Would I be seen the same?
As much as I knew I was meant to look curvy and natural in my photo, I had visions of myself immortalised in art as a size 10 – a size I don’t ever recall being, to be honest. So three weeks before I was due to fly to Italy I gave up sugar. Chocolate, cookies, cakes… I resisted them all – for about a week. Depressed from my lack of discipline I consoled myself with tiramisu.
A week before the shoot I booked myself in with Carmen, my Scottish beautician who could wax like the wind. “Take it all off,” I instructed. Not one unnecessary bit of dark body hair was safe, and I walked out of the salon feeling chilly but pristinely smooth and poised for the picture.
Yes, I was ready…until Patrick emailed me a picture of a different painting. “I thought we could try this one instead – the resemblance is remarkable,” he said. Titled The Reading Girl by Theodore Roussel, it was a painting from the 1800s of a woman sitting stretched out in a chair, reading. In the buff. Without a scrap of clothing – not even a seat cover between her buttock cheeks and the chair …
Full-blown nudity was not discussed. I could handle a breast or two… but now? Anxiety set in and my teenage insecurities flared up again. Did I really want to reveal all my imperfections? Every curve of me, captured in a photo, to serve as a constant reminder that I was never really as thin as the other girls my age…
And this is how I found myself naked in front of a camera in an old restored farm house in Italy. Or to cut that sentence short – this is how I found myself.
In the final photo I see a serene calmness in me, as though it’s the most natural thing in the world to be stretched out with an old typewriter pressing heavily into my naked flesh. I suddenly see the beauty of the female form in myself and I feel vulnerable but powerful at the same time, if that’s possible.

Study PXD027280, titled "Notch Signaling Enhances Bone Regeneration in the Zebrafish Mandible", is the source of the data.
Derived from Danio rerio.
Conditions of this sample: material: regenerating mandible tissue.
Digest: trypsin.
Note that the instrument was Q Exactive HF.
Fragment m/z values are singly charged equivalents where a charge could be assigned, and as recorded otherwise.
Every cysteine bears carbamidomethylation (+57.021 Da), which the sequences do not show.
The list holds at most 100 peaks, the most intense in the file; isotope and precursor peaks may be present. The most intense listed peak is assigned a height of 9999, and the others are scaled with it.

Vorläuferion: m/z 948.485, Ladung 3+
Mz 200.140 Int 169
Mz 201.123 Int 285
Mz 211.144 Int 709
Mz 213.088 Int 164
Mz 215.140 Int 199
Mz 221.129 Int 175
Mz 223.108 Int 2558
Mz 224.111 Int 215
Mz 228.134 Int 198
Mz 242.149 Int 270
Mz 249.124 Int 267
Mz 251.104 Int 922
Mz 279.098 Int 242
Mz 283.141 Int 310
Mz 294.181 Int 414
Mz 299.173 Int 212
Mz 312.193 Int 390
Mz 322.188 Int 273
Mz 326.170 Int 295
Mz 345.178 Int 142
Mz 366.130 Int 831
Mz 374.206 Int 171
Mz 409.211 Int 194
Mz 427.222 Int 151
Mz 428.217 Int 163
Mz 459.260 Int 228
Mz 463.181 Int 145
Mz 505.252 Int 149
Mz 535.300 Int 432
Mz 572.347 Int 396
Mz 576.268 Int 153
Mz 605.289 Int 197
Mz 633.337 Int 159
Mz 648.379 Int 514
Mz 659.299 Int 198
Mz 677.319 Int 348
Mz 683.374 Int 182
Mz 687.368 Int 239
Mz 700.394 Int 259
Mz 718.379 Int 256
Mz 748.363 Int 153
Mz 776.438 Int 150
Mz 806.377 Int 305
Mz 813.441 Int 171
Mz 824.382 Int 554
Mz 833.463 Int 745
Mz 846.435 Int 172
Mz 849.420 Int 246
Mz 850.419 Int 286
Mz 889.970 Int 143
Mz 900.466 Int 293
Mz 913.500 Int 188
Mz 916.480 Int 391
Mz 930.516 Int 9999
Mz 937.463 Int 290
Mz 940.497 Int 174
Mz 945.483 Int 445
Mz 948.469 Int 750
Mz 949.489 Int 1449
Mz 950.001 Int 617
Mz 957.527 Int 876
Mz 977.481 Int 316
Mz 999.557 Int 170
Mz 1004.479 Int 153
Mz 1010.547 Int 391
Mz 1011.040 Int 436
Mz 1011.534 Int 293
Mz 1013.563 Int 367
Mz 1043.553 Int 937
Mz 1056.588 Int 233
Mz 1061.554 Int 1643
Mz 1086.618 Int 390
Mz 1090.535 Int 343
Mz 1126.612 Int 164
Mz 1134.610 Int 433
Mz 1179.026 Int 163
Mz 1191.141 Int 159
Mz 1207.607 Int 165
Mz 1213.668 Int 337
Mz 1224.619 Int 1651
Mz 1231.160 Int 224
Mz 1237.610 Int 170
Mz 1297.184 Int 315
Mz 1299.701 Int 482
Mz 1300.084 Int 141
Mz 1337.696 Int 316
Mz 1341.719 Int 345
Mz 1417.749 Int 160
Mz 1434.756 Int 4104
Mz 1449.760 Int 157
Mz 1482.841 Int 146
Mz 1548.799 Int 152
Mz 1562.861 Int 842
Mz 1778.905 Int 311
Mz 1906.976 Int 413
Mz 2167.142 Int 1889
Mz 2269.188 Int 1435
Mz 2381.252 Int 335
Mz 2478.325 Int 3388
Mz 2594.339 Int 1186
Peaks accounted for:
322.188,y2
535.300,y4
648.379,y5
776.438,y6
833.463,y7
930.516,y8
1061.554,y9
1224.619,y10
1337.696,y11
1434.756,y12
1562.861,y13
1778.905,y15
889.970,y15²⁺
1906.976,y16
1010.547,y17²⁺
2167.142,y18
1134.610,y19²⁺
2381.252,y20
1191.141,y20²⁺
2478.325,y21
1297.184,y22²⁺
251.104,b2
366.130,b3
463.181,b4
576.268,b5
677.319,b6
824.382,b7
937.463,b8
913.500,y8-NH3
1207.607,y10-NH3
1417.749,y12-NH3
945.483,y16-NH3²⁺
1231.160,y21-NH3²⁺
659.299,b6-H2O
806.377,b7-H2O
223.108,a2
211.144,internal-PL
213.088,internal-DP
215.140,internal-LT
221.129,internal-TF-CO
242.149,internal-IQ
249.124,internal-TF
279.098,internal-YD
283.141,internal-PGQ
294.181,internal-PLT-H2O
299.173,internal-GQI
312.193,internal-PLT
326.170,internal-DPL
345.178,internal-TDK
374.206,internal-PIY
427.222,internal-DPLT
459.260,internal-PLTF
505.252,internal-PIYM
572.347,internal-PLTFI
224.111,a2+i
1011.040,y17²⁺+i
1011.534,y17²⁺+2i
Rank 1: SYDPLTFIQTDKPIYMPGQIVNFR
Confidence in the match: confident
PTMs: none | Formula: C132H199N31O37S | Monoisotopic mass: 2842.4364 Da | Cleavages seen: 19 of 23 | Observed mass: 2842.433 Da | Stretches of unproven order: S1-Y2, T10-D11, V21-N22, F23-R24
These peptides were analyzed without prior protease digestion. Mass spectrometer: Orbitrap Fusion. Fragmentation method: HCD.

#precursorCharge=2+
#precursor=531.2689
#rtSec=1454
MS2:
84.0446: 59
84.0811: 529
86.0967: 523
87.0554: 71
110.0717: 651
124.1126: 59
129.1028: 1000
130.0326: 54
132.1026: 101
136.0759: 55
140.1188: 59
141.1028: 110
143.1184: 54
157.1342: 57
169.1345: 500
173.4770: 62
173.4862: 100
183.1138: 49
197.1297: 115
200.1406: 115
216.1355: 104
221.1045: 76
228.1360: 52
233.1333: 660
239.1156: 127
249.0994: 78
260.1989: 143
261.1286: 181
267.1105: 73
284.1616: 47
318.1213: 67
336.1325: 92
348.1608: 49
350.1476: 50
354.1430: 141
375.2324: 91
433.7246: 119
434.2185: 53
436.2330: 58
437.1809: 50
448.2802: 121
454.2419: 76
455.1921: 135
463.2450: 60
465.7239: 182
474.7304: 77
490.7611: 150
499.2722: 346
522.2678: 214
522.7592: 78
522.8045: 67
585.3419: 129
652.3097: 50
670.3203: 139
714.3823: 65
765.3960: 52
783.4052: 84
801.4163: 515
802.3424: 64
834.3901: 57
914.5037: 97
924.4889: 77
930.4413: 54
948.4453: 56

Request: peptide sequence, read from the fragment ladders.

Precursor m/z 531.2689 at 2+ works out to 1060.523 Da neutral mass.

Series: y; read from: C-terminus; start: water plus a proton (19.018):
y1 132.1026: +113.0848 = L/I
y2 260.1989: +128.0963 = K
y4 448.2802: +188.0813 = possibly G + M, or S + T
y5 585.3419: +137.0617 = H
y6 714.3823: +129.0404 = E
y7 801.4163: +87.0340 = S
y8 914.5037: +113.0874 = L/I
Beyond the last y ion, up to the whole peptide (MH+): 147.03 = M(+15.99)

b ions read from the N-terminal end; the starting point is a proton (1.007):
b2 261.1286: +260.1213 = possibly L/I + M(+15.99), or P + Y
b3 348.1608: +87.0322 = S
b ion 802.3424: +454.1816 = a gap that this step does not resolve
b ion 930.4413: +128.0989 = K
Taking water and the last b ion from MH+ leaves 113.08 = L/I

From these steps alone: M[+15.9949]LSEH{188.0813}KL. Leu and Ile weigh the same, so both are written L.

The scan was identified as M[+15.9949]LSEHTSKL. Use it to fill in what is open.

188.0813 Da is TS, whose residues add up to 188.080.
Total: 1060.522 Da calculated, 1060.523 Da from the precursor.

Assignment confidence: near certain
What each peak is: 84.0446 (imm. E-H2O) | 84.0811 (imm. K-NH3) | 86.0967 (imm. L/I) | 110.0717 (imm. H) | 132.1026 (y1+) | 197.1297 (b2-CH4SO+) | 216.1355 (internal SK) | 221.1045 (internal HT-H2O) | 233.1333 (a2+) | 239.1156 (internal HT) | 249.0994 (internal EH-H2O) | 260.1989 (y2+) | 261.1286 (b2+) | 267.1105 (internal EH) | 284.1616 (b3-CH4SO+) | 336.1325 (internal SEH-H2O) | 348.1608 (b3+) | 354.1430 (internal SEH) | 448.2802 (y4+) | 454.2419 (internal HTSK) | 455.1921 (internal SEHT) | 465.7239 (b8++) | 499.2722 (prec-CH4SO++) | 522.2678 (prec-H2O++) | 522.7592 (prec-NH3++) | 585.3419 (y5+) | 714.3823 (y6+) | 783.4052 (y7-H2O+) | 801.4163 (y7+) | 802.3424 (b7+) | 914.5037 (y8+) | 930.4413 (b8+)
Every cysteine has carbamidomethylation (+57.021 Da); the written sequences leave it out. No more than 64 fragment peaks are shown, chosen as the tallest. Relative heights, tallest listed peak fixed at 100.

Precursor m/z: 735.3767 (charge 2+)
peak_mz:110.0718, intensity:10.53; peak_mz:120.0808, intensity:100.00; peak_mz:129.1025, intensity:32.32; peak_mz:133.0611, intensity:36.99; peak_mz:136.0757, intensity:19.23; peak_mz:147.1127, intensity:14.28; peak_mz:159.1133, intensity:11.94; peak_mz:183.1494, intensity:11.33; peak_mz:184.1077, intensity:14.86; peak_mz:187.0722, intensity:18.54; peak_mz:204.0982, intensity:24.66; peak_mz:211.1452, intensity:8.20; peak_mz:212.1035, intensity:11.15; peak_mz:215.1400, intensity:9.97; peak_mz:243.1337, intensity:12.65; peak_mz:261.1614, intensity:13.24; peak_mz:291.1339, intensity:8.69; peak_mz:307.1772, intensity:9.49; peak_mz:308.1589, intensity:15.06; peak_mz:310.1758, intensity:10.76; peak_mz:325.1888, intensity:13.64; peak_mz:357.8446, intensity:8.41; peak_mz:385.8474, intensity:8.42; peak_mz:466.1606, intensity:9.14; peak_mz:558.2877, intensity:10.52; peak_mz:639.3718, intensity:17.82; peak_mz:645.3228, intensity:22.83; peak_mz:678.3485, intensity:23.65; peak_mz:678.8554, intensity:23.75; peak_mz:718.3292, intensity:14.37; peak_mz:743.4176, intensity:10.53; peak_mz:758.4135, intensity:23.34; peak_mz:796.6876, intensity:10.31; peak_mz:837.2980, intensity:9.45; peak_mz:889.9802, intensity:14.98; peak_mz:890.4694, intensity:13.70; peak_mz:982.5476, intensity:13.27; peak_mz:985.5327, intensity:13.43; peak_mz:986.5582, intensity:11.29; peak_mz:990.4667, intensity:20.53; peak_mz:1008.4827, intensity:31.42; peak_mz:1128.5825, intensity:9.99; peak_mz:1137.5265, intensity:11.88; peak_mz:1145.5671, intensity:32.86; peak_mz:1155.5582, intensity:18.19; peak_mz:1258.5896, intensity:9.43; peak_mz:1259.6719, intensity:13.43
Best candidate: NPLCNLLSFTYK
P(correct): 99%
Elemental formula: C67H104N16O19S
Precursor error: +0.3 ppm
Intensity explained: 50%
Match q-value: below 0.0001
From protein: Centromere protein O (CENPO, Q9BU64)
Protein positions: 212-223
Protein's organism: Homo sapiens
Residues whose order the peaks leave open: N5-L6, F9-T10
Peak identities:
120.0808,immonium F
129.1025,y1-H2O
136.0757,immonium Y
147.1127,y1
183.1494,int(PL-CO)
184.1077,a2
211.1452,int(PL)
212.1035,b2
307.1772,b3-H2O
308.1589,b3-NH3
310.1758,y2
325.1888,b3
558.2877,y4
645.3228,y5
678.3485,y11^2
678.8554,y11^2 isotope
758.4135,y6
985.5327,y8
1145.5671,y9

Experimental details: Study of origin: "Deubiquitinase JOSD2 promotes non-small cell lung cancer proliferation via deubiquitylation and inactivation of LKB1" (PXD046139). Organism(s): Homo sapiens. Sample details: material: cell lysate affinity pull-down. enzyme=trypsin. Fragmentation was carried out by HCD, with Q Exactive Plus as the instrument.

Self-perception is a funny and often totally off-the-mark thing, distorted further by the current obsession with what a bit of cosmetic surgery can change. I had hinted to Patrick that “my boobs could be a bit rounder…” and upon seeing the final pic I thought with satisfaction that my photo-shopped breasts now looked normal.
Imagine my surprise when Patrick told me he hadn’t changed a thing. “You’re exactly as Mother Nature intended,” he said. I found myself smiling, quite shyly, as I was able to now look at myself more objectively. I recognised me in the photo, no manipulations, no air-brushing… and it was a revelation.
In stripping off my clothes I stripped off a layer of self-loathing I had for my body. In exposing my breasts I also exposed to those who know me that I’m perhaps more in touch with my sexuality than I lead them to believe. I feel neither shame, nor embarrassment. I feel like a woman. And I suddenly don’t care who sees my photo. In fact, I’ll show it myself.
Would I do it again? For art, yes. For a bloke’s mag? Probably not – but the whole “posing nude” area doesn’t seem so black and white anymore. Some might say what I’ve done is just glorified porn but I don’t feel objectified – I feel appreciated, and I think there’s a difference.
I love the fact that one day I’ll be able to show my children just what their mother did in her day, before her breasts were knocking at her knees and she could just about take off in flight with her bingo wings.
I’ll just have to make sure they don’t mention it in front of my dad – Papa Sanfilippo would never understand.
© Katia Snfilippo 2009
Watch a behind-the-scenes vido of the shoot with Katia and Dani here